MSF trial finds better treatment for people with TB

Results published in the New England Journal of Medicine today show that a much shorter treatment regimen for drug-resistant TB is safer and cured almost 90 percent of patients

Brian Andrew goes to the MSF TB clinic in Kerema every day to take his medication under supervision. Gulf Province, Papua New Guinea, June 2019.

Papua New Guinea 2019 © Simon Ming

NEW YORK/LONDON, DECEMBER 21, 2022—A new all-oral, six-month treatment regimen is safer and more effective at treating multidrug-resistant tuberculosis (MDR-TB) than the current options, according to results of a Doctors Without Borders/Médecins Sans Frontières (MSF) study published in the New England Journal of Medicine today. These findings come from MSF’s TB PRACTECAL, the first-ever multi-country, randomized, controlled clinical trial to report on the efficacy and safety of a six-month, all-oral TB treatment regimen.

“We’re delighted that the trial results have been published in the New England Journal of Medicine after a stringent peer review process,” said Dr. Bern-Thomas Nyang’wa, MSF medical director and chief investigator of the clinical trial. “This publication will provide deeper evidence to policymakers and treatment providers deciding to use the TB PRACTECAL regimen. Until relatively recently, there were no new treatments for TB introduced for over 50 years. Why? Because the disease doesn’t affect the people who have the resources to deal with it. This trial was an attempt by MSF to fill that gap. Now it is essential that the new treatment is made available to everyone who needs it.”

Launched in 2017, TB PRACTECAL tested three combinations of new treatments against the locally accepted standard of care in seven sites across Belarus, South Africa, and Uzbekistan. Of these three combinations, a six-month regimen of bedaquiline, pretomanid, linezolid, and moxifloxacin (BPaLM) proved most effective and safe. The trial ended enrollment in March 2021, with 552 patients overall. Now, five countries, including Belarus, Uzbekistan, and Tajikistan, have begun implementing the shorter regimens with MSF's help, resulting in almost 400 patients starting treatment. Eight more countries are set to implement it in 2023.

“We began the TB PRACTECAL clinical trial nine years ago because something had to be done,” Dr. Nyang’wa said. “Patients were telling us that the previous regimens were lengthy, ineffective, and grueling—and that the side effects were worse than the disease itself. They also weren’t very effective; just one in two people were cured. The new regimen, BPaLM, has an 89 percent cure rate, is safer, shorter, and more tolerable with many fewer pills.”

MSF’s phase II/III clinical trial found that the new shorter BPaLM treatment regimen was very effective as 89 percent of patients in the BPaLM group were cured, compared to 52 percent in the group that received the standard regimen. There were also fewer recorded side effects in the BPaLM group than among those who received the standard regimen.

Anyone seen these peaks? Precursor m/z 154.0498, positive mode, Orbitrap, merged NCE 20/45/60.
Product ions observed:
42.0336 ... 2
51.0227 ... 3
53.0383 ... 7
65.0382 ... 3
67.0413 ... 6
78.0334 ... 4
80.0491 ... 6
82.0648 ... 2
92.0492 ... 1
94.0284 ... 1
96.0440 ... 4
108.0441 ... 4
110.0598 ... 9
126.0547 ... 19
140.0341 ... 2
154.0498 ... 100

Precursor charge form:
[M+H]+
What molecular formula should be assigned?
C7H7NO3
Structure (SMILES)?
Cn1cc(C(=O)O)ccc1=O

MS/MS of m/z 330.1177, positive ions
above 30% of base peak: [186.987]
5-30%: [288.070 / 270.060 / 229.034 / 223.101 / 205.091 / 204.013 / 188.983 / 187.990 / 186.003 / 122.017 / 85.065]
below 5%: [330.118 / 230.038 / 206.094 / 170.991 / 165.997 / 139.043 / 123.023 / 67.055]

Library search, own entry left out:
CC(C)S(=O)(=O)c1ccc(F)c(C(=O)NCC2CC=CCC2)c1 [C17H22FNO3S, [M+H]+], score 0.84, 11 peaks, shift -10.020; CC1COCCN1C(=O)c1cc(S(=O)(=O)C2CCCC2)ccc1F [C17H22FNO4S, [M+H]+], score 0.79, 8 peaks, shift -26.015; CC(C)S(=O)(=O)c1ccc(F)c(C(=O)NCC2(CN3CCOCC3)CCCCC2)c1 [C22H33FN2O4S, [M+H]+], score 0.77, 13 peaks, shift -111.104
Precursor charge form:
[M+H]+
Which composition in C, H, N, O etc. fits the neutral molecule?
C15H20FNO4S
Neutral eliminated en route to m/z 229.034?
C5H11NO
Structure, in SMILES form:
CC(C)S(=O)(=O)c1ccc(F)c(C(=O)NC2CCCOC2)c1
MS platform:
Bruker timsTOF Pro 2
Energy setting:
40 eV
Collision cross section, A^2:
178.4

“When I learned that I had TB, I just couldn’t believe it was true," said Abdirakhman, a 24-year-old mathematics student in Uzbekistan who had to pause his studies when he was diagnosed. "[Being diagnosed with drug-resistant TB (DR-TB)] was devastating. I chose to join the TB PRACTECAL clinical trial and was randomly selected to receive the short treatment course of six months compared to the standard two years or more. There were difficult periods, but it was still better than two years of treatment. Now I have finished my course of treatment, and I am back at university."

While this new regimen provides hope for the 500,000 people who fall sick each year with DR-TB, the current lowest global price provided to the Global Drug Facility (GDF) for a six-month treatment course of BPaLM is around $600, still above the $500 ceiling price called for by MSF. One of the newer TB drugs, bedaquiline—developed by Johnson & Johnson with substantial government and philanthropic support—is priced at $270 for six months as the lowest global price. This is despite the fact that researchers have estimated that bedaquiline could be produced and sold at a profit for less than $102 for six months. In fact, all three combinations studied in TB PRACTECAL are likely to reduce treatment costs compared to the current standard of care.

“Rolling out the shorter, safer, and more effective BPaLM treatment regimen trialed in TB PRACTECAL could transform the lives of people with TB, but only if the drugs in this regimen are affordable,” said Christophe Perrin, TB advocacy pharmacist with MSF’s Access Campaign. “As significant public funds helped to pay for the development of bedaquiline, we’re calling on Johnson & Johnson to bring down the price of this drug so that a complete DR-TB treatment course is no more than $500 per person. Too many lives have been lost due to this killer disease. People with TB deserve urgent access to shorter, safer, and affordable treatments.”

The publication of these results follows last week’s release of new World Health Organization guidelines for TB treatment that recommend the use of BPaLM.

MSF is one of the largest non-governmental providers of TB treatment worldwide. In 2021, 17,221 people in MSF’s care were started on TB treatment, including 2,309 people with DR-TB. MSF is working closely with national TB programs, ministries of health, and other key stakeholders to ensure that this new regimen is available to people with DR-TB as soon as possible.